I couldn’t pretend anymore
Posted Wednesday 28 March 2012
When Sandra was struggling with cancer and depression, it was her mental health problems that those around her found most difficult to deal with. Here, she blogs about the support she found through her local Mind and the difference it made to her life.
I try to keep smiling no matter how I feel on the inside but I have suffered with depression all my life. It’s usually triggered by an event, like someone close to me dying, a relationship breakdown or losing a job.
My latest bout of depression occurred after being diagnosed and successfully treated for breast cancer in January 2010. The only real memory I have from my diagnosis was my consultant saying “it is fully treatable” and that was the message I sent out to my wonderful support network of family and friends.
With that support network in place I could concentrate on beating cancer, with the knowledge that I had so many people behind me. I battled hard to beat the disease and underwent a lumpectomy and lymph node removal, followed by a gruelling course of radiotherapy. I received the all clear, but continue to be monitored annually and have to take medication for five years, with various side effects.
Despite overcoming the physical side of cancer, my mental health was greatly affected by the whole ordeal. My depression reached new depths and I found it impossible to cope. My GP helped where possible but things worsened. I had worked as an accountant for many years and throughout my career I hadn’t taken a single day off because of mental distress.
However this time things were different and I had to be signed off on long term sick leave. Unfortunately my employers at the time were unsympathetic and caused me more mental distress. They stopped my colleagues contacting me and my feelings of isolation worsened.
Their treatment of me continued to deteriorate and they dismissed me from the company as I was unable to give them a date I would return to work. This all impacted on my already fragile mental wellbeing.
During this time my family and friends were a great support to me, although I do feel some people dealt with my cancer better than my depression. It seemed to me people could deal with the cancer diagnosis quite easily because there was an examination, a diagnosis, surgery, radiotherapy and a definite end when I received the all clear.
With my depression there were none of these markers for other people to understand and follow, which resulted in me feeling very lonely. Again this affected my state of mind as I thought a lot of people either didn’t care or couldn’t deal with me being so down, but I didn’t have the energy to pretend I was happy when I quite clearly wasn’t. I did lose a couple of ‘friends’ at this time, due to me not being able to put my brave face on.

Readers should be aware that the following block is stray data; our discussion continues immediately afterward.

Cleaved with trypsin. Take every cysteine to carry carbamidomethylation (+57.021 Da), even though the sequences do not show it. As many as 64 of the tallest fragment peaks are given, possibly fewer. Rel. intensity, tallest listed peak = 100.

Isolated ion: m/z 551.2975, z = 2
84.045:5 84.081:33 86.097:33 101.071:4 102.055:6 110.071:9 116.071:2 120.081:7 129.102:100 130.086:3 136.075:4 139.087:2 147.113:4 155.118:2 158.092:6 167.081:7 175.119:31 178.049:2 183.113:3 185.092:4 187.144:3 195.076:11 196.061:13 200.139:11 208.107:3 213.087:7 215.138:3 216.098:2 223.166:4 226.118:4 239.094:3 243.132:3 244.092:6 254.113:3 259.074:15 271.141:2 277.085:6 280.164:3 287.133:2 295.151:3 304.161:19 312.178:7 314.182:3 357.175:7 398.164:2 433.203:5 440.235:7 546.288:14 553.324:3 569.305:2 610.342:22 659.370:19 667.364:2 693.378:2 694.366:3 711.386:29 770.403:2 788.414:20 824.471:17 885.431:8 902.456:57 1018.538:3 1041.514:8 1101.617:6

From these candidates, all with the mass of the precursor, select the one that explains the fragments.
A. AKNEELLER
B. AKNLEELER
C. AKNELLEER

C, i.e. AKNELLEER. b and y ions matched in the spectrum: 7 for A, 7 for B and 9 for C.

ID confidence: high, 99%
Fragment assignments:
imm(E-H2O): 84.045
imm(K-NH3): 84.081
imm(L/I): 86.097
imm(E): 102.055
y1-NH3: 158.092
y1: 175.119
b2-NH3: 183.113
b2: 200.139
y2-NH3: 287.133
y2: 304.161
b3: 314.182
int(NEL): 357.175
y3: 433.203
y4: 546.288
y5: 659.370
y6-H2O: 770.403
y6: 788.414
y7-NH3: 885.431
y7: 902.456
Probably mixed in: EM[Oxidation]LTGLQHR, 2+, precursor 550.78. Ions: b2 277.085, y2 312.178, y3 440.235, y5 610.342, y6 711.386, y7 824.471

Drawing on my past experiences of therapy, I knew that cognitive behavioural therapy (CBT) could really help and so started sessions with a self help coach. She helped me develop coping mechanisms and strengthen my mental health. My coach also recommended I visit Tyneside Mind. I had always been offered either antidepressants or counselling. I never refused the treatment offered because I didn’t know there was any other help available to me.
I had never heard of Mind before then, and my first thought was of absolute terror. My friends and family expressed exactly the same thoughts and I admit that we were all influenced by the stigma around mental health.
I was embarrassed and scared but felt there were few alternative options. I first walked through the doors of Tyneside Mind in October 2010 and I now look back laughing, saying – “I can’t believe how wrong I was – Mind is literally the friendliest place I have ever been.”
Whilst at Mind, I have been involved in several courses such as a stress-management programme and a back to work class. I have also taken huge pleasure from the gardening group, who have worked to transform and maintain the Tyneside Mind grounds. My physical fitness also improved from the health walks that they organise once a month.
Of course I have some days that are really tough, but I am able to use everything I have learnt at Mind to cope and now feel I am strong enough to take on anything. I have also become a Director/Trustee of Tyneside Mind. I am so passionate about the work Mind does and I can give the other board members the service user’s point of view. It is also a good opportunity for me to give a little bit back for all the help and support Mind gave me.
Most importantly I cannot stress enough how the friends I made through Mind have been a huge support. We often get together at weekends and evenings to watch films, go out for meals and so on. It is incredible to be a part of such a supportive group. I feel very, very lucky.
I am now well on the road to recovery and feel the best I have ever felt. In May 2011 I started a new full time job, as an administrator. Quite an achievement after the difficult 18 months I’d just been through.
I believe the help and support I received from Tyneside Mind played a major part in my recovery. The life lessons I have learnt will stay with me and help me if I ever suffer depression again. Mind has given me my life back – I just cannot say thank you enough.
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